My spirit is as infinite as the God who made me.
Arriving late to the morning’s coffee at Cafe Kavavita, Butterfly said, “It seemed to take an eternity to get here.” Settling in with her latte next to Earthworm and Grasshopper, she added, “There was an accident on the bridge blocking both lanes and they had us detoured across the river at Pepper’s Ferry.”
“Eternity must be a pretty short time then,” said Grasshopper.
“That’s not what I meant!” said Butterfly, throwing a stern look at Grasshopper.
“So, what is eternity?” asked Earthworm, “and while we’re at it, what is infinity?”
“Eternity’s such a terrible idea” said Grasshopper. “I mean, after all, where’s it all going to end? I think I’m going to need another cup of Americano before we get very deep into this one,” he said and headed back inside for a refill.
“I’ve never been able to wrap my head around the idea of infinity,” said B. “I’m not sure that it’s humanly possible.”
“Infinity may not be an earthly concept,” said Earthworm, “but we can imagine God as infinite.”
“I think I can handle that,” grinned Grasshopper, returning to his seat, coffee in hand.
“If God is infinite, eternity must live within that divine infinity,” said Earthworm, pontificating. “What else lives within God and his infinity?”
“All the universe,” said Grasshopper. “Hundreds of billions of billions of stars, maybe an infinite number of stars scattered across never-ending space.”
“What of time?” asked Earthworm.
“All of time must exist inside God,” said Grasshopper, “all of history, of what is yet to come.”
“All the past, all the future, and this very moment,” said Butterfly. “Especially this very moment, must be embedded in God’s eternity. Infinite God holds infinite time in his hands.” She paused for a sip of her latte then blurted out, “Wait, wait, hold it! Now I’ve got it,” and she began to quote, “To see the world in a grain of sand, and to see heaven in a wild flower, hold infinity in the palm of your hands, and eternity in an hour.”
“Good,” said Grasshopper.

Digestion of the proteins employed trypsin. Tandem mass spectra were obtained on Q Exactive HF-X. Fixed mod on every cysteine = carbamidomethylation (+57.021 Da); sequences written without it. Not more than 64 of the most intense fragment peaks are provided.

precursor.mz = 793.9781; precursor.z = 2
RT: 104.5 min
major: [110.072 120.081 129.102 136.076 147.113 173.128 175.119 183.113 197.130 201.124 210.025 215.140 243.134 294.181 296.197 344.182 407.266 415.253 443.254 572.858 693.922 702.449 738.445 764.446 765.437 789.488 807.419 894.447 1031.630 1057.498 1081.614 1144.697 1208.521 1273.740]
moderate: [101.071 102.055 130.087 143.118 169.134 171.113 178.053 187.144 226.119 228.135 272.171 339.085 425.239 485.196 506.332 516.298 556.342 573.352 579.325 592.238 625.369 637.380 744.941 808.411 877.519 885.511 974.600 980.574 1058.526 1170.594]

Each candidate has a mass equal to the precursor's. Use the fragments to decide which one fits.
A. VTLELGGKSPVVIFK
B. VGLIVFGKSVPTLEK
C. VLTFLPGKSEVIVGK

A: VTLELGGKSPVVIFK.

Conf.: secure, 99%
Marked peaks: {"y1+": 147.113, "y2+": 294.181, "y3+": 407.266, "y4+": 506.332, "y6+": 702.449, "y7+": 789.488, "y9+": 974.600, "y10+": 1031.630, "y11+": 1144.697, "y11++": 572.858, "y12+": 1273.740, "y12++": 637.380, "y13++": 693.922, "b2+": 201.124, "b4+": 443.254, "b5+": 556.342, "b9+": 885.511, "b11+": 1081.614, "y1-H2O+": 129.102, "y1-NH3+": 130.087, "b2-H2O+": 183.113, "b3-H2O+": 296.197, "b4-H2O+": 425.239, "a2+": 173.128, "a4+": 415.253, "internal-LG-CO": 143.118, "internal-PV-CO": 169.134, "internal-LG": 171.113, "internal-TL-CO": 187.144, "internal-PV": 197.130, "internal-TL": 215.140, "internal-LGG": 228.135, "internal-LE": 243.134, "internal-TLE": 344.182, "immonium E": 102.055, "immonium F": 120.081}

“Excellent,” said Earthworm, “but what does that mean?”
“That the smallest moment, the tiniest grain of sand, the silliest thought in my noggin, are all part of eternity, all part of God’s infinity.”
“And what of knowledge?” asked Earthworm.
“Infinite knowledge,” said Grasshopper, “ all residing in my father. No wisdom, no experiences, no ideas are ever lost but stored in God’s eternity.”
“And what of us, we happy band of children?”
“We are the children of God and he is our father,” said Grasshopper. “God is spirit, eternal spirit.”
“God is a Spirit: and they that worship him must worship him in spirit and in truth,” quoted Butterfly, proud of herself.
“I am made in the image of my father,” said Earthworm. “As spirit I doubt if God has human hands or feet…”
“So I must be spirit as well!” said Butterfly. “I am made of the stuff of God, eternal infinite spirit. My spirit, my individualized bit of God, that part of God known as Butterfly—or Earthworm, or Grasshopper—must partake of the eternal infinity of God. Although my life may seem bounded by a sleep, my spirit never dies.”
“The soul is infinite,” said Earthworm.
“My soul is as infinite as the universe and extends to the farthest reach of my father’s being,” said Grasshopper.
“Kahlil Gibran,” said Butterfly. “I existed from all eternity and, behold, I am here; and I shall exist till the end of time, for my being has no end.”
“We are the children of infinite eternity,” said Grasshopper.
“I have said, Ye are gods; and all of you are children of the most High,” said Earthworm, it being his turn to quote.